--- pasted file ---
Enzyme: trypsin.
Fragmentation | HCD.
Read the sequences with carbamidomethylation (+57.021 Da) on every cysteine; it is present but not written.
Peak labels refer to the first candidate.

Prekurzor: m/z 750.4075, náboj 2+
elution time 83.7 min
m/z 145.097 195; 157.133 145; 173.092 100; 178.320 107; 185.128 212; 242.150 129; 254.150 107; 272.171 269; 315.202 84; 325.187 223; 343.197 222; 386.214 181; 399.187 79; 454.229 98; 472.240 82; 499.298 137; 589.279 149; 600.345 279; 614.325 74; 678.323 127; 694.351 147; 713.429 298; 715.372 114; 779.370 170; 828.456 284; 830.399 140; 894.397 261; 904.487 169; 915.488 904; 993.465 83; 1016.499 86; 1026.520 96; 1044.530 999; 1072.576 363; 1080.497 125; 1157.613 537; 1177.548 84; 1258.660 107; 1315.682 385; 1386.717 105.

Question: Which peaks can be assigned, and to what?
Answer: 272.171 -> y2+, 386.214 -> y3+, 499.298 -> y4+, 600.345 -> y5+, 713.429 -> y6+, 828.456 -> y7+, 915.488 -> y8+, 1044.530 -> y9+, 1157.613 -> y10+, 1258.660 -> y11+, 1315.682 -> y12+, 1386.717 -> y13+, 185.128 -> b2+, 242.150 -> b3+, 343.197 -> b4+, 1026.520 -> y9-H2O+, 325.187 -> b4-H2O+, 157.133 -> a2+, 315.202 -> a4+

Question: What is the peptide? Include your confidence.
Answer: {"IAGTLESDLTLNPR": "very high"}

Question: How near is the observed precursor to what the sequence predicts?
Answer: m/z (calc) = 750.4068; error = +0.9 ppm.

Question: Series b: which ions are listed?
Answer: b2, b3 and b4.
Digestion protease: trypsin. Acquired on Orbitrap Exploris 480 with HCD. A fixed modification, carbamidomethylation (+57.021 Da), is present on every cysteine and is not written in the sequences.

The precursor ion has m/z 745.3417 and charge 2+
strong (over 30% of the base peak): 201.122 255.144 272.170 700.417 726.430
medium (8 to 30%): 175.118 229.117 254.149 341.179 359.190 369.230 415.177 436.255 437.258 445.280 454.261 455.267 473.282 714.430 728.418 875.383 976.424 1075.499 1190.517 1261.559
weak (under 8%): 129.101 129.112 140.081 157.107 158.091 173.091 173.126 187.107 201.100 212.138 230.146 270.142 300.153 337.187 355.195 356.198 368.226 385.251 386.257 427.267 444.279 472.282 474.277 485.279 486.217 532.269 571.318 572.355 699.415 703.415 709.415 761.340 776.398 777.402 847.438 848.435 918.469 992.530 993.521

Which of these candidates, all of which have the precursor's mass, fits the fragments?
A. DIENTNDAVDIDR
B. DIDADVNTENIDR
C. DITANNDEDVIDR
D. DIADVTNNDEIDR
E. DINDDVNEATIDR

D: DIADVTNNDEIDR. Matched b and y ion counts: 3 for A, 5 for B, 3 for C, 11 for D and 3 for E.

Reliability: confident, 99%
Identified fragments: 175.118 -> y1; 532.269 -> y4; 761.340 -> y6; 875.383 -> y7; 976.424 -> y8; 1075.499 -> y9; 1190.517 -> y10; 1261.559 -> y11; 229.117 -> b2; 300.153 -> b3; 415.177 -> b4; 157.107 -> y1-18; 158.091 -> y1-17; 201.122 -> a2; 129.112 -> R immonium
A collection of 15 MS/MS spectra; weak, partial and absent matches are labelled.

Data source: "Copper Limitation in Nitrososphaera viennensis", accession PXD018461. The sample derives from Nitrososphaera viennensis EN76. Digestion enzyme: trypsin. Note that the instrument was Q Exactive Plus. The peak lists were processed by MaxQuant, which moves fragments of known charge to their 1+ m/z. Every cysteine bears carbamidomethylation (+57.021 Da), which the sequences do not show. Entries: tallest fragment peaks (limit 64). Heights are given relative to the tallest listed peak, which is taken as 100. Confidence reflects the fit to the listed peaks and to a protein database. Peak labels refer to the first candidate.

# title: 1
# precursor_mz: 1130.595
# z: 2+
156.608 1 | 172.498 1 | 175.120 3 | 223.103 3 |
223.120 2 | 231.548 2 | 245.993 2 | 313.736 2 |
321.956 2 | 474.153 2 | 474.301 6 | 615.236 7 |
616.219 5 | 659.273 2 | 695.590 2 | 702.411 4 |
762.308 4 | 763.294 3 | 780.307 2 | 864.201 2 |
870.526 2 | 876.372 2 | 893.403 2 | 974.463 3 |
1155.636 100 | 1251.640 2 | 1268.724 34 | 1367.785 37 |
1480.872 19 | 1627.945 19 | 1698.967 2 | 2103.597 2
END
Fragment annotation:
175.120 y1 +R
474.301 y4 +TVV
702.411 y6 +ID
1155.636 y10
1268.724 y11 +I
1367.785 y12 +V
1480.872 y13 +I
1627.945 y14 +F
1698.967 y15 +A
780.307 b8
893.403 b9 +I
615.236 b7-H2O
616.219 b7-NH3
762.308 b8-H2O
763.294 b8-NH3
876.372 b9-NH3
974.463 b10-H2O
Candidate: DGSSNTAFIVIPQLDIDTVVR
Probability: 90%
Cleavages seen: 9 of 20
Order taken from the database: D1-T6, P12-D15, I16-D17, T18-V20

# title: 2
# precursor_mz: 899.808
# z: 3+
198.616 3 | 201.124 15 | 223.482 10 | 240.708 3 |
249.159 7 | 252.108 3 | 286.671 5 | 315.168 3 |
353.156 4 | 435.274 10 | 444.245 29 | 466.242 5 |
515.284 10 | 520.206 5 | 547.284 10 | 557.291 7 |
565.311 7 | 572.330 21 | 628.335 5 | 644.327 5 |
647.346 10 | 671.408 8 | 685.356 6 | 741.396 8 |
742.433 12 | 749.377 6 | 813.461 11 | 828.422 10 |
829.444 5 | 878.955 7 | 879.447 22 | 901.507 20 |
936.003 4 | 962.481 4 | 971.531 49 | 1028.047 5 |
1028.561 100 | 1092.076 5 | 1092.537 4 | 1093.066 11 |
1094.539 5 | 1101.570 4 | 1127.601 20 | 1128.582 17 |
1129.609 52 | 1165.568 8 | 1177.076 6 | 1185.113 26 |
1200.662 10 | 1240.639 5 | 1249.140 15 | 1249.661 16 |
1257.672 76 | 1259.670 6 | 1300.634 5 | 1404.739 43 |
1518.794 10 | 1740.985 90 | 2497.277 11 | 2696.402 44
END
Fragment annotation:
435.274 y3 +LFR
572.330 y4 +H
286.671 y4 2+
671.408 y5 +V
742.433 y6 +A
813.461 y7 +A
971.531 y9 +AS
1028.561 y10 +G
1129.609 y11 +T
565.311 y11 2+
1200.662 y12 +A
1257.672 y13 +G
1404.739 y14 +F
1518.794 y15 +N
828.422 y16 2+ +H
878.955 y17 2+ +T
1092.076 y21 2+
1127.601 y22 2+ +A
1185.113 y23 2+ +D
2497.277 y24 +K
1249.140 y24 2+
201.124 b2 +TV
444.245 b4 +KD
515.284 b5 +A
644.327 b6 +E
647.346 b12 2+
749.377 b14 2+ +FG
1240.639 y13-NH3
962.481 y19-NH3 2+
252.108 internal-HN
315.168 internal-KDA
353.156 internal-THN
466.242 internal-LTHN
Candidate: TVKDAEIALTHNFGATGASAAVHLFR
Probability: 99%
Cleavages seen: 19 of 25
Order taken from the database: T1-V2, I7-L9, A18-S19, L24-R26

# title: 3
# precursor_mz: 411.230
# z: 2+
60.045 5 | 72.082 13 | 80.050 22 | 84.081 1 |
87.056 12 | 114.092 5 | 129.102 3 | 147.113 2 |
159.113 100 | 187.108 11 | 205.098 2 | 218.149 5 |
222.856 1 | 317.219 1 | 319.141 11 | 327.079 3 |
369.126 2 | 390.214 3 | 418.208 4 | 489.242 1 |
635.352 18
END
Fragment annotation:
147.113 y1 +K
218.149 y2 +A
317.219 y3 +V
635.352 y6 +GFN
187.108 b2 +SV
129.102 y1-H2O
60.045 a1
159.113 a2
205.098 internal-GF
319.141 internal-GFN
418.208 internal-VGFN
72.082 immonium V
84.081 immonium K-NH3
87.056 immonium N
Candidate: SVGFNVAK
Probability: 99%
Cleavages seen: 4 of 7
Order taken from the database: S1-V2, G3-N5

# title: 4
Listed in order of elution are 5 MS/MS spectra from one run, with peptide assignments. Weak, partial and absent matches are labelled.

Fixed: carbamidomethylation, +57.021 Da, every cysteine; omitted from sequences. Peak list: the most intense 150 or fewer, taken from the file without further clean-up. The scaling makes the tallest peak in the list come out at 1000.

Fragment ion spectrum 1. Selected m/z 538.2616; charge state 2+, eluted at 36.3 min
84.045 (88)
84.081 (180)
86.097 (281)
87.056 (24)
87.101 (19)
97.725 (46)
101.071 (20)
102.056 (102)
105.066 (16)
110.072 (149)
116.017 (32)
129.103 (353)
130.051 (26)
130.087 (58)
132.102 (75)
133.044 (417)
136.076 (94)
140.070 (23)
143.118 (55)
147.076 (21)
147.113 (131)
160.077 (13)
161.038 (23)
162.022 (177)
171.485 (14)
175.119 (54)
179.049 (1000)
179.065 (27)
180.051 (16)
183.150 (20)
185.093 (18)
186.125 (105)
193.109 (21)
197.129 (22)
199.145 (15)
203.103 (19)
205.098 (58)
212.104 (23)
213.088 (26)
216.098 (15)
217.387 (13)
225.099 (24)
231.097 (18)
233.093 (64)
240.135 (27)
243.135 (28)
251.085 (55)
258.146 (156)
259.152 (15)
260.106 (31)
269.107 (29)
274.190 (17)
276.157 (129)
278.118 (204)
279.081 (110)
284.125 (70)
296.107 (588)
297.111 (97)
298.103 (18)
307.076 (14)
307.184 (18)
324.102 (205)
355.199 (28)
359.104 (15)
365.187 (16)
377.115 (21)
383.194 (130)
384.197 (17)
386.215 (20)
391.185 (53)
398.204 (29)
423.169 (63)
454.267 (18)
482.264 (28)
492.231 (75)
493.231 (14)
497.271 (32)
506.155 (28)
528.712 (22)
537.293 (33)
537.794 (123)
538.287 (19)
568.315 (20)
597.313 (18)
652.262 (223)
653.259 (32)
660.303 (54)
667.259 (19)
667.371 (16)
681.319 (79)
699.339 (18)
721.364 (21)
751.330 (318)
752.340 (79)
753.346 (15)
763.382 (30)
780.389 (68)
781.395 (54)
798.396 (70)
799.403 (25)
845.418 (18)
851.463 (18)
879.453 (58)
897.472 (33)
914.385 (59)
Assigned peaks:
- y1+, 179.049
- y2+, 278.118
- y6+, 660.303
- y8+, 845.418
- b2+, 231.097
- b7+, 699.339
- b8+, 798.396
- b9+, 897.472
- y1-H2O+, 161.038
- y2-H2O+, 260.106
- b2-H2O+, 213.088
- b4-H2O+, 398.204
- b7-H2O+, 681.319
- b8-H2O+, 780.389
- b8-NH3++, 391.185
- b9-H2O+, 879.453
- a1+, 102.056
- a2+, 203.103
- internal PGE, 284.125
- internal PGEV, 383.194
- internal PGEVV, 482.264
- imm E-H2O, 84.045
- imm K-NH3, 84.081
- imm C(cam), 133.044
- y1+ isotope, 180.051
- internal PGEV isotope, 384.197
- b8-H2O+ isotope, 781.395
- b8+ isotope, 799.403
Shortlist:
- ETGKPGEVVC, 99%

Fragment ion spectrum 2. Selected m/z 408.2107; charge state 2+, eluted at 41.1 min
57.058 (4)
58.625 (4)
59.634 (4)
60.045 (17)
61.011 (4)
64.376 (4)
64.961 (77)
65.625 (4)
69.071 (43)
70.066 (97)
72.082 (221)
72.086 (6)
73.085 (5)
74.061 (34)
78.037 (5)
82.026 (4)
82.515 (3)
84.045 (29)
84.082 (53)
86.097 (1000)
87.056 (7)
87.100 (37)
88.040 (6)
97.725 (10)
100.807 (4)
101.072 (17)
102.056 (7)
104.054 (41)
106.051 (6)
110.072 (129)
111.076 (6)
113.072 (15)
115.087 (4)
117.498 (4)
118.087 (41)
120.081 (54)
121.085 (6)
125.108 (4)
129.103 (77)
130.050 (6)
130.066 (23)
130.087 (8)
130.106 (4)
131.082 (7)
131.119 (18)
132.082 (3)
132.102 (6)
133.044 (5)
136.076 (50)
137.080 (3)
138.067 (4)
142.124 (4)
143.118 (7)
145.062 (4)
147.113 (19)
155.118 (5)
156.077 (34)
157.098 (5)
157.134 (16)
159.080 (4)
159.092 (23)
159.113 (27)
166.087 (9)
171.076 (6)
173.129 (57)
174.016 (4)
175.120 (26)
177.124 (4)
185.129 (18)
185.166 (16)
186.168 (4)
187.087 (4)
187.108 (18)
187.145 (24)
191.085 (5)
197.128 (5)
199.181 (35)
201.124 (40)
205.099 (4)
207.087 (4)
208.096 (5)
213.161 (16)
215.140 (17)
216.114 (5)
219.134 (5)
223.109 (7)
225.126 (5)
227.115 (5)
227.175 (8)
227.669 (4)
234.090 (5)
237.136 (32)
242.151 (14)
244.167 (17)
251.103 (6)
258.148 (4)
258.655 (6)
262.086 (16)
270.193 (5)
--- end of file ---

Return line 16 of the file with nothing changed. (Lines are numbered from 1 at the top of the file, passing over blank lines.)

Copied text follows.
Digestion protease: trypsin. Acquired on Orbitrap Exploris 480 with HCD. A fixed modification, carbamidomethylation (+57.021 Da), is present on every cysteine and is not written in the sequences.